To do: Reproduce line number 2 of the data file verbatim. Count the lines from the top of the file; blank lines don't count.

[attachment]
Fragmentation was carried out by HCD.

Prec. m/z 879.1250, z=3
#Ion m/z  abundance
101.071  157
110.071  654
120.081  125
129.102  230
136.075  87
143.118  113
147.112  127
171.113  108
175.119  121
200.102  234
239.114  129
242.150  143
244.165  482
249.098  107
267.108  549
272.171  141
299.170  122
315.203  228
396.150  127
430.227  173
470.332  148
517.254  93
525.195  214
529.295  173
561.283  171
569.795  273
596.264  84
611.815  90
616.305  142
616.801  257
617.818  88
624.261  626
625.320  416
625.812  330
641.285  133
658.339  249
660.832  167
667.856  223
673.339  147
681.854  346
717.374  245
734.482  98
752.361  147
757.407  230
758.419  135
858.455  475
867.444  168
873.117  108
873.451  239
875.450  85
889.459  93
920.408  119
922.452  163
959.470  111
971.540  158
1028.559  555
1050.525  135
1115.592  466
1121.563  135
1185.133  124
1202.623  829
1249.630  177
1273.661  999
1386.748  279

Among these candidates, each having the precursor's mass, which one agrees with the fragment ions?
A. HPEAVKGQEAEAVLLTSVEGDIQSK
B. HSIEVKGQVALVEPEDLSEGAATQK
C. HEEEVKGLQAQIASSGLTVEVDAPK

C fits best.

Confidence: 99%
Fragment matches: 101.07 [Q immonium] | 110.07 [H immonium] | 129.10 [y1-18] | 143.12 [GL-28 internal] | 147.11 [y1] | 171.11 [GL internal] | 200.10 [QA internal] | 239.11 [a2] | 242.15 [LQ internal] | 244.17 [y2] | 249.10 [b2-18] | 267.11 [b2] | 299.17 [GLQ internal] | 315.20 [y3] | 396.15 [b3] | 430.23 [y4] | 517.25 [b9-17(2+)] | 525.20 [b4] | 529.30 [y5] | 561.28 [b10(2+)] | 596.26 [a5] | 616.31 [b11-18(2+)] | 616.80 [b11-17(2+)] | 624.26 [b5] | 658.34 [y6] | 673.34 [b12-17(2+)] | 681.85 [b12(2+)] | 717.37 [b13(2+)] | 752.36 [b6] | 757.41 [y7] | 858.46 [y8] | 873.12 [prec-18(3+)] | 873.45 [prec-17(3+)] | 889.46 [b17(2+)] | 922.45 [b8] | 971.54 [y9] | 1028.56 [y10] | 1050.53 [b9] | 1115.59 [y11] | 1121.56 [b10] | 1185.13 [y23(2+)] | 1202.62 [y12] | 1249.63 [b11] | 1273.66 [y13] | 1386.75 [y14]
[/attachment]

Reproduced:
Prec. m/z 879.1250, z=3